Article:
Greg Dill is Medicare’s regional administrator for Arizona, California, Hawaii, Nevada and the Pacific
Medicare Can Help with Cataracts
Cataracts often come with age and can affect anyone’s vision. By age 80, more than half of all Americans either have a cataract or have had cataract surgery. New eyeglasses, brighter lighting, anti-glare sunglasses or magnifying lenses may help symptoms. If not, surgery may be necessary.
What is a cataract and what causes it?
A cataract is a clouding of the lens in the eye that affects vision. The lens lies behind the iris and the pupil. It works much like a camera lens, focusing light onto the retina at the back of the eye, where an image is recorded.
The lens also adjusts the eye’s focus, allowing clear focus of subjects both up close and far away. The lens is made of mostly water and protein. The protein is arranged in a precise way that keeps the lens clear and allows light to pass through it.
As we age, some of the protein may clump together and start to cloud a small area of the lens. This is a cataract. Over time, the cataract may grow larger and cloud more of the lens, making it harder to see.
Researchers suspect that there are several causes of cataracts, such as smoking and diabetes. Or it may be that the protein in the lens just changes from wear and tear over the years.
A cataract can occur in either or both eyes, but it can’t spread from one eye to the other.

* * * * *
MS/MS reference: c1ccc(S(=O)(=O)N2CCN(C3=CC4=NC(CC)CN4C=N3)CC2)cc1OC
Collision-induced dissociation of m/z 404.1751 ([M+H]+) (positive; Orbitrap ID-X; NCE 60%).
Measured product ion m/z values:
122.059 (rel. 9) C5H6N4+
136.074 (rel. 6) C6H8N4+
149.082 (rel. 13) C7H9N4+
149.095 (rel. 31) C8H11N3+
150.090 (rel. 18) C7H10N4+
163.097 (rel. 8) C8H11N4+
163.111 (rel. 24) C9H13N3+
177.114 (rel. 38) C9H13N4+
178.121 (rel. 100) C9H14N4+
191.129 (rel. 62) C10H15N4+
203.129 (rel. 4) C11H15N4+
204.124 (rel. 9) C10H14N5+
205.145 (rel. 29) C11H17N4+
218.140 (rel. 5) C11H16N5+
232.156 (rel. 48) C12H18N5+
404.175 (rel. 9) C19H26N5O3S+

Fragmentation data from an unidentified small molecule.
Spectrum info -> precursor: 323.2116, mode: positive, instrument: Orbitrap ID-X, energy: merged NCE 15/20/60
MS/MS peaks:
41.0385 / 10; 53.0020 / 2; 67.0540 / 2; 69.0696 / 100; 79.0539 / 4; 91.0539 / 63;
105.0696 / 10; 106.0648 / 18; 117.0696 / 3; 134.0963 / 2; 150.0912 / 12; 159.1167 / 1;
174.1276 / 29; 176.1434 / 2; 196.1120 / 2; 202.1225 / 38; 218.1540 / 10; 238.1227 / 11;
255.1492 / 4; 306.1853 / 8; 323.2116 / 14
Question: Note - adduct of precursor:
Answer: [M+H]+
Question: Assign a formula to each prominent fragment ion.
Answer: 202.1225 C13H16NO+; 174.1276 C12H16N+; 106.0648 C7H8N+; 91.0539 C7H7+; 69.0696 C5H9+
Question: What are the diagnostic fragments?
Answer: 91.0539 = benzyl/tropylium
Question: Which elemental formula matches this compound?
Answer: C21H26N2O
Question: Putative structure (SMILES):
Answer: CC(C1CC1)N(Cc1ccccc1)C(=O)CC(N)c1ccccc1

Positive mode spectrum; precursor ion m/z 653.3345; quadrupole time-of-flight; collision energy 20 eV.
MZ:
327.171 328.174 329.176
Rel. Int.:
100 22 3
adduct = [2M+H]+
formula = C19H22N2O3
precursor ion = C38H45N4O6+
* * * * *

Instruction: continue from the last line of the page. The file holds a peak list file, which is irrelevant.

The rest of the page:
How can Medicare help?
Medicare can help with cataracts, their treatment and surgery. After surgery, Medicare helps pay for cataract glasses, contact lenses or intraocular lenses from an ophthalmologist. Generally, Medicare doesn’t cover eyeglasses or contact lenses. However, following cataract surgery that implants an intraocular lens, Medicare Part B helps pay for corrective lenses (one pair of eyeglasses with standard frames or one set of contact lenses).
Medicare covers the surgery if it’s done using traditional surgical techniques or using lasers. Medicare will only pay for contact lenses or eyeglasses provided by a supplier enrolled in Medicare. This is true no matter who submits the claim.
With Original Medicare patients pay 20 percent of the Medicare-approved amount for one pair of eyeglasses or one set of contact lenses after each cataract surgery with an intraocular lens. Patients pay any additional costs for upgraded frames. The Part B deductible ($183 in 2018) applies.
With surgeries or procedures, it’s hard to know the exact costs in advance. This is because no one knows exactly what services will be needed. With surgery or a procedure, patients may be able to estimate how much they’ll have to pay.
Patients may ask the doctor, hospital or facility how much the surgery and any care afterward will cost. Inpatient or outpatient status can make a big difference in cost.
Patients should also check with any other insurance they may have to see what it will pay. Other insurance might include: Medicare Supplement Insurance (Medigap), Medicaid or coverage from an employer.
More information on cost of treatment is available at MyMedicare.gov, or look in the last “Medicare Summary Notice.”
Don’t forget to check your Part A deductible if you expect to be admitted to the hospital. Check the Part B deductible for a doctor’s visit and other outpatient care. Be sure to pay the deductible amounts before Medicare starts to pay. After Medicare starts to pay, copayments may start to apply.